I’ll admit it: my theater reviewing process usually involves reading other reviews (mostly so I can disagree with them; this tends to be an effective starting point).
And so “Our Voices Will Be Heard” by Vera Starbard—currently playing at Perseverance Theatre—presents a clear problem. It’s a world premiere; no other reviews exist (which would make mine a world premiere, too).
These days, you don’t often get to experience anything for the first time. Not to mention a professional production of a debut Alaska Native playwright Perseverance Theatre Artistic Director Art Rotch likens in the playbill to “a young Paula Vogel.” Oh, yeah—the play also features an entirely Alaska Native/Native American cast AND director. You get the idea. “Our Voices Will Be Heard” presents a rare opportunity on many different levels.
However, as far as world premieres go, I wouldn’t call the experience preconception-free. The playbill warns of “terribly difficult” subject matter involving sexual abuse. At the performance I attended the audience received this warning again verbally, right after it was asked to turn off its cell phones and refrain from flash photography. This led me to expect either graphic depictions of said abuse or some kind of live-action afterschool special (and maybe both).
Luckily, neither proved true.
Yes, part of the plot does involve a “terribly difficult” subject, but sexual abuse is never depicted on stage, let alone graphically; even when characters mention it they use purposefully vague terms.
And yes, “Our Voices Will Be Heard” does occasionally veer into melodrama. However, there’s a fine line between the dramatic and melodramatic that isn’t always clear to seasoned playwrights, let alone a first-timer. If Starbard occasionally strides across it, I, for one, am inclined to forgive her.
“Our Voices Will Be Heard” takes the form of a split, interspersed narrative: one storyline set at a Tlingit baby naming ceremony celebration in present-day Southeast Alaska, the other in a small Tlingit village at around the turn of the 20th century. Both stories unfold before a backdrop strongly evocative of a cedar clan house, courtesy of scenic designer Akiko Nishijima Rotch and Northwest Coast visual artist Rico Worl (of Trickster Company), whose specially commissioned formline wall panel—backlit and glowing throughout the play—definitely deserves its own mention.
The present-day section revolves around the character of the Storyteller, ably portrayed by Yup’ik storyteller and actor Jack Dalton, who keeps breaking away from the celebration to crack goodhearted jokes about Tlingit grandmothers (apparently they’re just as demanding and feisty as my own grandmother). More importantly, the Storyteller also tells us a story—actually, it’s more of a saga, told in pieces—about “Wolverine Woman,” and how she came to acquire her trademark courage, strength and skill, before passing those traits on to all future wolverine generations.
Through allegory, the story of “Wolverine Woman” echoes the forward narrative of the historical section, which also opens at a Tlingit baby naming ceremony for two cousins—a boy, Sagu and a girl, Kutaan—from a prominent village family.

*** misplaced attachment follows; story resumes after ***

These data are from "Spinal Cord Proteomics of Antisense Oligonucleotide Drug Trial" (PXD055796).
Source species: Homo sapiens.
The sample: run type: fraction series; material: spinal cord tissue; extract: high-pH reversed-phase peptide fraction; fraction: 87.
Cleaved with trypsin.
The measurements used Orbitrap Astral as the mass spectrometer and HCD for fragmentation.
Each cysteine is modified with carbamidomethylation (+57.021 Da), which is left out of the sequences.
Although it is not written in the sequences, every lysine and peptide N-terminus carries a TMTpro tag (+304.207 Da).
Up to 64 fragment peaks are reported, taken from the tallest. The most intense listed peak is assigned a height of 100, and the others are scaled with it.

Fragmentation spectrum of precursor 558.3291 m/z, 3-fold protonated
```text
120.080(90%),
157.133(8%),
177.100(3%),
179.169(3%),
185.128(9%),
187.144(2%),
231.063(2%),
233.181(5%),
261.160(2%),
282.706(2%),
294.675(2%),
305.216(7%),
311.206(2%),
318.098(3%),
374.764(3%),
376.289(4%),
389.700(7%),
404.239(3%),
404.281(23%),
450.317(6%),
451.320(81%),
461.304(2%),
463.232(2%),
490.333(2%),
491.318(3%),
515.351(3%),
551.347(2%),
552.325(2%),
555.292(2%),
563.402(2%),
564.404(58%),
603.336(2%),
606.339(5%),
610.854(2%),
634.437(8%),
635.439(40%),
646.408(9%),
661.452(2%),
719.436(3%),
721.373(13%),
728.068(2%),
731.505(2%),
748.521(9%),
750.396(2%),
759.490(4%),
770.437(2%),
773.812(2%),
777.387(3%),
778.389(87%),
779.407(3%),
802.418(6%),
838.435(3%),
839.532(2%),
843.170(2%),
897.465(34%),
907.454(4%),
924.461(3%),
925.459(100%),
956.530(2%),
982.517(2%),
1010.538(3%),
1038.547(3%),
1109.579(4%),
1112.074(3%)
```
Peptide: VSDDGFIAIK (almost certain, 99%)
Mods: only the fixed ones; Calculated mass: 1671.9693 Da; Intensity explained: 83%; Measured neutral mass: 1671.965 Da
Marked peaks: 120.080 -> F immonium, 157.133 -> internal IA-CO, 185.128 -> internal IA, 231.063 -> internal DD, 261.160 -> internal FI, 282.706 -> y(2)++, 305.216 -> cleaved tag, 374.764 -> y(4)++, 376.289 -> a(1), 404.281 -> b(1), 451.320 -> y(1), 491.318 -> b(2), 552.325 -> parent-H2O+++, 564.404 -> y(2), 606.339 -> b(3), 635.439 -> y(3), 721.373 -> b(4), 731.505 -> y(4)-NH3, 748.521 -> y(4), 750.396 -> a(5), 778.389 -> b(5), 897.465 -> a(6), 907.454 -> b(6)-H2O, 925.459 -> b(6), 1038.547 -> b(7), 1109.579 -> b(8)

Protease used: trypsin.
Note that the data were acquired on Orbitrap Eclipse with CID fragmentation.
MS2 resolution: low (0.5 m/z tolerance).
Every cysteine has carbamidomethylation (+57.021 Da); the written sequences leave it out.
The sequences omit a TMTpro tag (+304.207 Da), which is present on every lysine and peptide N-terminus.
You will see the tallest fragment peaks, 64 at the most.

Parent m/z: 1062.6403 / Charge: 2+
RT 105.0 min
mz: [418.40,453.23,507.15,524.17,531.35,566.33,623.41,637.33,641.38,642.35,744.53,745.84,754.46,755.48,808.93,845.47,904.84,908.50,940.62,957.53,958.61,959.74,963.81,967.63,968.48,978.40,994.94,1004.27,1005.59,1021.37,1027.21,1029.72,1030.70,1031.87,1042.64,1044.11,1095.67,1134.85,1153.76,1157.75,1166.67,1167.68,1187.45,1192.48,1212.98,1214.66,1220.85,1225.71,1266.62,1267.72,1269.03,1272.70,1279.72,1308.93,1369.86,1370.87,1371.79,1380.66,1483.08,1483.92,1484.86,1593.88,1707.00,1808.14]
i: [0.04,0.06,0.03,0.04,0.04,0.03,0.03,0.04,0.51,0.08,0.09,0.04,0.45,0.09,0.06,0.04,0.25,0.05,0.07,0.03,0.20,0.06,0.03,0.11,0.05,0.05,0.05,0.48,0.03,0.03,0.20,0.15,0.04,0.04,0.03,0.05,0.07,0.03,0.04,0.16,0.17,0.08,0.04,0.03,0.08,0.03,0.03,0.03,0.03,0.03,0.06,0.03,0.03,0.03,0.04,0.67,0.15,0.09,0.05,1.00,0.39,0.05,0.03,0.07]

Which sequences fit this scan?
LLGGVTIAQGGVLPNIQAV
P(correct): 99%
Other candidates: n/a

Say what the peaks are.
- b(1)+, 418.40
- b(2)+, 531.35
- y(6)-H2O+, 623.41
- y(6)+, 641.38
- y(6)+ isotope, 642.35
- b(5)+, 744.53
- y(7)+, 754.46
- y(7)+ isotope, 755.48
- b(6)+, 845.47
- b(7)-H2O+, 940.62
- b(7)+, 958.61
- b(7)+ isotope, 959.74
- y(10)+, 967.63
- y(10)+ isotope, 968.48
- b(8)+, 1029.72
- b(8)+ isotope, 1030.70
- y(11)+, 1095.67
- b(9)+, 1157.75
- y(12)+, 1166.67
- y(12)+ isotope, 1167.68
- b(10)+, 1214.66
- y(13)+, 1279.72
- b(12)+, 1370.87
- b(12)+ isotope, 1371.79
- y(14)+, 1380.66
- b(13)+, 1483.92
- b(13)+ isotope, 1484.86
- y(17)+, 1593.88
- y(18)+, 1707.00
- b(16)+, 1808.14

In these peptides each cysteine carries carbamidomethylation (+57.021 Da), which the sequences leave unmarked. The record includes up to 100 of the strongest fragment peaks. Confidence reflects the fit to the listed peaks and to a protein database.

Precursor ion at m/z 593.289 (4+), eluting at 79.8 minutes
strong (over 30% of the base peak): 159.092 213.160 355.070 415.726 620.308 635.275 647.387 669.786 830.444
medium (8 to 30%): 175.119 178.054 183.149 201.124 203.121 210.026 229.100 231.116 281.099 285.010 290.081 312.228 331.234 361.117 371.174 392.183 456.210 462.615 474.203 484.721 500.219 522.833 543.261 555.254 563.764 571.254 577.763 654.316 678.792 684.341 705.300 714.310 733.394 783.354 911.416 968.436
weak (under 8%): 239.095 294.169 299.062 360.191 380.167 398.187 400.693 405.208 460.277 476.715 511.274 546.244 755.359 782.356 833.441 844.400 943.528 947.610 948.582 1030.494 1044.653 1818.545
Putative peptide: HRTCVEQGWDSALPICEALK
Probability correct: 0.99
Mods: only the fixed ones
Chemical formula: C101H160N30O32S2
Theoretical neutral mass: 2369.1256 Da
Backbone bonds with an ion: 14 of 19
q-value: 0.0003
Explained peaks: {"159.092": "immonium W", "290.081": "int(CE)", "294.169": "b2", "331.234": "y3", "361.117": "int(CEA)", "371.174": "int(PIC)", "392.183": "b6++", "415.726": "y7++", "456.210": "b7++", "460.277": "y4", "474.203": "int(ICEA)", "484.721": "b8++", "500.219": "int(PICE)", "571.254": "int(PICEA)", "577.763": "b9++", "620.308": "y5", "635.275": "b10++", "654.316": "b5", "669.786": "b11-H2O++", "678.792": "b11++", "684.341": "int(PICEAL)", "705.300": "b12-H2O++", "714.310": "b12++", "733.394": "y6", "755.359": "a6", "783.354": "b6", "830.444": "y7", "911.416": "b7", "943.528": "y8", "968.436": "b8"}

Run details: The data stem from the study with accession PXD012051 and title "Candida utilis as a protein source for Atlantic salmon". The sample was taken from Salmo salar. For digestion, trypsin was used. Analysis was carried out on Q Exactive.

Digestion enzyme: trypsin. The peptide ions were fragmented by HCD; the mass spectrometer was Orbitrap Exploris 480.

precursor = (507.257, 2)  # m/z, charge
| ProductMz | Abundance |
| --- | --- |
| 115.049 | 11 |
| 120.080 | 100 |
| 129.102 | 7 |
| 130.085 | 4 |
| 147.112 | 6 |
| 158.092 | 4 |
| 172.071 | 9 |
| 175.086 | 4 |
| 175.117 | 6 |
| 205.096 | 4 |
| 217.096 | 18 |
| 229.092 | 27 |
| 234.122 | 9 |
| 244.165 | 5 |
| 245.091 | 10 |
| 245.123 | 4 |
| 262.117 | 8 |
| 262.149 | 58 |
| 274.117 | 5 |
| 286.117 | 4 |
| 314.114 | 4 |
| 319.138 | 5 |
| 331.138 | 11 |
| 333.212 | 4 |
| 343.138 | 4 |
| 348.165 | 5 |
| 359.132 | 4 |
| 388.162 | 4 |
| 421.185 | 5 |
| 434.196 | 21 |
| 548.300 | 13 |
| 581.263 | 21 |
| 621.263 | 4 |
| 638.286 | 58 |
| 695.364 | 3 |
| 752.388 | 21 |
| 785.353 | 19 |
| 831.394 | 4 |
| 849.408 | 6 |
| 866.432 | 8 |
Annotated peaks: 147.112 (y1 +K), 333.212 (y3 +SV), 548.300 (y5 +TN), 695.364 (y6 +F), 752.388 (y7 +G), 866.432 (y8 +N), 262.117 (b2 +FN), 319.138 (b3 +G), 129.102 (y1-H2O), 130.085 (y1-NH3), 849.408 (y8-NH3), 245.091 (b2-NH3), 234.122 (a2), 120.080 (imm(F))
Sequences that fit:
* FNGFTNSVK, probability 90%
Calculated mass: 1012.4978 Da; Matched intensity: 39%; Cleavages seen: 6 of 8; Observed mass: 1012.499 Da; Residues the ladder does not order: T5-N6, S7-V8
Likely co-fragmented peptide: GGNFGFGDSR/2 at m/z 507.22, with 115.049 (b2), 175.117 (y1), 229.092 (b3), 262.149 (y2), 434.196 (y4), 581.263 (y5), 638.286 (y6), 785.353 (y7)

When we next see the cousins, they’ve grown into early adolescence. As the family prepares for yet another village celebration—a wedding this time—we learn there’s something odd about Kutaan’s behavior of late. She’s secretive, recoils from familial affection and, much to her mother’s consternation, doesn’t talk with boys the way the other village girls do. Instead, she seems to prefer the company of rough-hewn white traders, a new and increasing presence in the area.
I’m sure you can see where this is heading. In order to preserve that new play-experience, I won’t divulge who did what to whom, or how each character reacts to these revelations. But I will say the discovery proves a major turning point for the family, who each must decide how to deal with the aftermath.
The strength of “Our Voices Will Be Heard” lies in the “gestalt” of its production, achieved by the total effect of the writing, acting, direction, costuming, set design and a score/soundscape by percussionist and Native Jazz Quartet member Ed Littlefield. You get the sense that everyone involved really cherished his or her involvement—definitely not the case with all artistic collaborations.
Under the crisp direction of Larissa FastHorse, of the Sicangu Lakota Nation, the entire Juneau cast shines, including Tlingit actors Erin Tripp as Kutaan, Xoodzi as Sagu, Leetta Gray as Sagu’s mother Wanadoo and Frank Henry Kaash Katasse as Uncle Jinahaa; Yup’ik storyteller and actor Jack Dalton as the Storyteller; Iroquois actor Erika Stone as Kutaan’s mother Litaa; Aleut actress Jane Lind as family matriarch Shanaa; Cherokee actor Robert Vestal as Sagu’s father and clan leader Ta.
Now, I can honestly say “Our Voices Will Be Heard” is the first Tlingit theater piece I’ve ever seen, as well as the first play with an all-Native cast and creative team. But it certainly won’t be the last. Perseverance plans to include another world premiere by a debut Tlingit playwright in next year’s season.
Don’t get me wrong. I encourage you to enjoy “Our Voices Will Be Heard” on its own artistic merits—I found specifically intriguing its overarching questions about culture, particularly surrounding how it evolves in response to both internal and external pressures.
However, it’s also nice to see a traditionally underrepresented group make some headway. Just saying.
Geoff Kirsch writes from Juneau. Read more at www.geoffkirsch.com.